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The Carbon Reduction Code for the Built Environment

Cambridge CSIC publish The Carbon Reduction Code for built Environment in an effort to help construction parties reduce carbon emissions.

There has rightly been much fanfare in recent weeks about COP26. In many respects, COP26 deals with the macro issues. However, in order to move towards net zero, the current momentum needs to flow down the supply chain. But what can organisations do to demonstrate real, measurable progress to net zero?

The Carbon Reduction Code for the Built Environment (“the Code”), which forms part of the Construction Leadership Council’s Co2nstruct Zero programme, was published by the Cambridge Centre for Smart Infrastructure and Construction (“CSIC”) in June this year to help parties reduce carbon emissions relating to design, construction, maintenance, operation and decommissioning of built assets. It provides a mechanism that enables individual organisations to publicise their annual progress, and thereby collaborate and share best practice on their journey to Net Zero with the intention of accelerating progress across the industry.

The Code has recently been re-issued following industry feedback.

The Code offers three levels of commitment:

  1. Core commitments for all organisations
  2. Core commitments for client organisations and further commitments to facilitate the transition to Net Zero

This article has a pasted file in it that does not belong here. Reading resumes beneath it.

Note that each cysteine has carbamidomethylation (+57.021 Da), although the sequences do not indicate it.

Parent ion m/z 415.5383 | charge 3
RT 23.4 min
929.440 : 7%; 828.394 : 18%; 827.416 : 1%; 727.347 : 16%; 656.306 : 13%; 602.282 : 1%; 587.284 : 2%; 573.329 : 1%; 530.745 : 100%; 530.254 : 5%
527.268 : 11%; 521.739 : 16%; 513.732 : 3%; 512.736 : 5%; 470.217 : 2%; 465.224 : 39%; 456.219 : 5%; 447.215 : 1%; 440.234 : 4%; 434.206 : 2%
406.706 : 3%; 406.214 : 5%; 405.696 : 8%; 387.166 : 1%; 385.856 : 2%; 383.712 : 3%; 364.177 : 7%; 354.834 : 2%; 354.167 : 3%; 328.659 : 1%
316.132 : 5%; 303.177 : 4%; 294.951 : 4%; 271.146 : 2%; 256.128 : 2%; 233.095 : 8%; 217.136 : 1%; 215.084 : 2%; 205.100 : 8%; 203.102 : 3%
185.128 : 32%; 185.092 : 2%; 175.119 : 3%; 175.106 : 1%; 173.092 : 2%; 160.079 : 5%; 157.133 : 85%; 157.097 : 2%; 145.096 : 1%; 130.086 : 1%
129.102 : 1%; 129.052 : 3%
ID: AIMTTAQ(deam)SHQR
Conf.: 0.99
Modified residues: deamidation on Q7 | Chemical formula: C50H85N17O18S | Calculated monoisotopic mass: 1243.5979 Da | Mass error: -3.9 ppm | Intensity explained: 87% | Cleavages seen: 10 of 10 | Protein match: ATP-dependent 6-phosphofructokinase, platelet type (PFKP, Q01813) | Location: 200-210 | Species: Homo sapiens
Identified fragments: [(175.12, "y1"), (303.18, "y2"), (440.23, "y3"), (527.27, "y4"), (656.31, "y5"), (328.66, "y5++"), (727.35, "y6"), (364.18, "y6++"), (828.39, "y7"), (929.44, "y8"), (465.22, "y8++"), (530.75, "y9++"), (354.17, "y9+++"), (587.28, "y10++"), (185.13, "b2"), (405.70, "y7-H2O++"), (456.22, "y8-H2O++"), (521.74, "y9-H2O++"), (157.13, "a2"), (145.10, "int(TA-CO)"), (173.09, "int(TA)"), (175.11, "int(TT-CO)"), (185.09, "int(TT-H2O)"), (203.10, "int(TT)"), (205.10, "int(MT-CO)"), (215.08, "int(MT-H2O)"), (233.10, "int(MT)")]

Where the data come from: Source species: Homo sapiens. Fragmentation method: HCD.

3. Core commitments for supply chain organisations and further commitments to facilitate the transition to Net Zero.

There is a minimum entry level of compliance — Pledger status. This means agreeing to the core commitments of setting out plans to meet net zero by 2045 (including annual targets) and then publishing these and the progress made against them every year.

Pledger levels requires setting an interim target to reduce net direct and indirect carbon emissions for 2030, which aligns with or exceeds government strategy.

Signatory level requires signing up to additional core commitments relevant to the organisation — whether client or supply chain.

Champion level sees commitments to more ambitious collaborative progress.

The Code’s reporting mechanism is designed to work alongside a number of existing initiatives including the ICE Carbon Project, Construction Innovation Hub Procuring for Value framework and toolkit, Infrastructure Carbon Review Seven Years On report and RICS Building Carbon Database. It is designed for clients, contractors, and supply chain members working in the built environment.

The Code is big on collaboration. For an industry that has historically been described as adversarial and fragmented as addressed in numerous reports such as The Latham Report “Constructing the Team” in 1994 and “Rethinking Construction” in 1998 any tool to facilitate collaborative action towards reducing carbon emissions is welcome. The sharing of knowledge, know-how and best practice is the only way for all elements of the built environment to achieve the climate objectives that are required.

If you would like any further information or would like to discuss any energy-related issues, contact us for energy legal advice.